If I were my neighbor Brad, I would stay away from the casino. Last year, Brad removed a huge old oak that had stood in his yard for decades. The tree was obviously dying, and Brad wanted to take it down before it fell on something. Several weeks later, the oak on my tree lawn fell over and took out both of the cars in his driveway.
In the aftermath of this week’s storm, a lot of people are finding themselves in the same situation as Brad. Falling branches and uprooted trees have damaged vehicles all over the Greater Cleveland area.
Unfortunately, some of those people are going to be extremely disappointed when they find out that their automobile insurance does not cover the damage to their car, truck or SUV.
They’re going to be especially disappointed if they have been relying on Sheryl Harris, who told her Plain Dealer readers this week that with respect to storm damage, “If your car was damaged, it’s covered by your auto policy.” Sorry, Sheryl, but although some auto policies cover storm-related damage, many don’t.
When most people think of automobile insurance, they think of liability insurance, which covers damage to other people caused by the driver’s negligence. This kind of insurance does not cover damage to your own vehicle, no matter what the cause.
Many people also have “collision” coverage, but as the name implies, this insurance only applies to damage caused by a collision with another vehicle, or with an object (such as that deer that suddenly jumped out in front of your car).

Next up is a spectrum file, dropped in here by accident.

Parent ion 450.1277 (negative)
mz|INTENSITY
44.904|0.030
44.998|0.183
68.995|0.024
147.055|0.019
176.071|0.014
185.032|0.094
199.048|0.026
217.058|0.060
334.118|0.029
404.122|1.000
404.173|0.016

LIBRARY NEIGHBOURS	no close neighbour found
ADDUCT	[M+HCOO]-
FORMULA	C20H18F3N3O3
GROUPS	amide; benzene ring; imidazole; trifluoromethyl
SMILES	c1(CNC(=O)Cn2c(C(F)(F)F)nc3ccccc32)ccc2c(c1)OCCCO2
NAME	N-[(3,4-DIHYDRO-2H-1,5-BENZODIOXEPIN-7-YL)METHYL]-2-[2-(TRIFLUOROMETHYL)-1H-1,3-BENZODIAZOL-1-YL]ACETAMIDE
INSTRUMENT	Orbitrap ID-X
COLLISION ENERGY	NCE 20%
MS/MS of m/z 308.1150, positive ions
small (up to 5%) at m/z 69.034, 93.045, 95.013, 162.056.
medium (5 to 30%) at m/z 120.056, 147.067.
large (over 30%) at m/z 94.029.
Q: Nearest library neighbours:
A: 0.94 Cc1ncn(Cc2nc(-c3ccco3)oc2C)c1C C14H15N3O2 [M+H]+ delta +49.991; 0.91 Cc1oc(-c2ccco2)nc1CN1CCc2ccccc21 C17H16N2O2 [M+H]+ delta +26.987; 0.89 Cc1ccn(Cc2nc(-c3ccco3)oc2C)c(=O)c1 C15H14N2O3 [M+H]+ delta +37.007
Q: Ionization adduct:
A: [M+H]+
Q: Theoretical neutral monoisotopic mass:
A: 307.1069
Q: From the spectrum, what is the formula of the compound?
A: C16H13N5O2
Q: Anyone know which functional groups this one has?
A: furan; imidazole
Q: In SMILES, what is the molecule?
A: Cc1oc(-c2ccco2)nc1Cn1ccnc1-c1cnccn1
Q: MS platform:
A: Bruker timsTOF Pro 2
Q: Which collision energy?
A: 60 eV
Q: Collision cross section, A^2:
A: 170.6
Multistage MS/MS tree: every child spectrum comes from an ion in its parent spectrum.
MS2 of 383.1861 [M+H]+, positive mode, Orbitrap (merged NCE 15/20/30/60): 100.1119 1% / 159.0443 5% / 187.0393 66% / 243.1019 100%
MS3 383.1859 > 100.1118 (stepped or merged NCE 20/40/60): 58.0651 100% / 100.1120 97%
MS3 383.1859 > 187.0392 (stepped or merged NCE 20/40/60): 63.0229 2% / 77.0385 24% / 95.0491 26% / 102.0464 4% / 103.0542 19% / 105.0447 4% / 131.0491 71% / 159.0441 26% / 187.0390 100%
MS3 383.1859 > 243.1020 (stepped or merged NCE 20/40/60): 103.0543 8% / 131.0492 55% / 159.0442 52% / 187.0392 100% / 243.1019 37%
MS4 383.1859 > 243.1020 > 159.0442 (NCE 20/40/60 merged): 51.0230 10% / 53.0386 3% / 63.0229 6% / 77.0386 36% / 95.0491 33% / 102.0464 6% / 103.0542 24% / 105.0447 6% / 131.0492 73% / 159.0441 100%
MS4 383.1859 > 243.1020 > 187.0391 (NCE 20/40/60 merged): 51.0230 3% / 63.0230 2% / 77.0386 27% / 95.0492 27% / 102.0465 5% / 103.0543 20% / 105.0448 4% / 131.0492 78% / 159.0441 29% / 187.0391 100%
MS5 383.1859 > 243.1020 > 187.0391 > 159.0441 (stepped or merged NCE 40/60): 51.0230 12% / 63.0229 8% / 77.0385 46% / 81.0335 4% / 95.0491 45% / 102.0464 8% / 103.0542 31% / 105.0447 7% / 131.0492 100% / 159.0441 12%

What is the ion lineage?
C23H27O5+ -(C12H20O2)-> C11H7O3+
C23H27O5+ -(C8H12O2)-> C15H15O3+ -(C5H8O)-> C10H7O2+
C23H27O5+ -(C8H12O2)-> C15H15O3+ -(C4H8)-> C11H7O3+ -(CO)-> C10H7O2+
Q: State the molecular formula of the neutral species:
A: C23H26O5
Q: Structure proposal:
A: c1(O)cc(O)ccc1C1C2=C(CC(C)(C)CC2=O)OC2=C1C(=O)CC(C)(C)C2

However, collision insurance does not cover damage to the vehicle caused by natural catastrophes such as earthquakes, floods, wind storms or other Acts of God. It also does not cover damage from other causes such as vandalism, theft or fire.
To get coverage for these kinds of losses, you need comprehensive coverage. But comprehensive coverage is not automatically included in your insurance policy. It is an optional coverage, and many low-cost policies do not include it.
Comprehensive insurance covers damage to your vehicle from almost any cause, with few exceptions. For example, most policies exclude damage from an act of war, so one nuclear bomb will still ruin your whole day. Most policies also exclude damage due to terrorist attacks.
Other policies have exceptions for particular events like damage from lightning or from flash floods. If you have comprehensive coverage in you insurance policy, be sure to read the policy carefully to see what the exceptions are. In some policies, these exceptions are listed as “uncovered perils.”
Comprehensive coverage is relatively inexpensive. It is usually sold with a $100 to $300 deductible; and as with any insurance, the higher the deductible, the lower the premium. I have a $500 deductible, and the premium for the comprehensive coverage on my car is $74 per year.
Of course, if your car is a real beater, you may not want to spend the extra money to get comprehensive coverage. But is your vehicle is new or if it’s still worth a fair amount, buying comprehensive may be the only way to go.
If you owe money on your car, comprehensive coverage is a must. Nobody wants to be stuck paying off a car that was completely demolished by a falling tree.
As a rule of thumb, comprehensive coverage is probably not worth the price if your vehicle is older and worth less than $1,000. If your car is worth more, it depends on what level of risk you are willing to take.
Fortunately for my neighbor, Brad had hedged his bets. One vehicle could be repaired; the other had to be replaced. But it was all covered by insurance. His bet on comprehensive coverage really paid off.
Have a question or a suggestion for a topic? Email dspirgen@SpirgenLawFirm.com.
Patch posts are general discussions and should not be used as advice on any specific legal matter. If you need legal advice on a particular situation, please consult an attorney.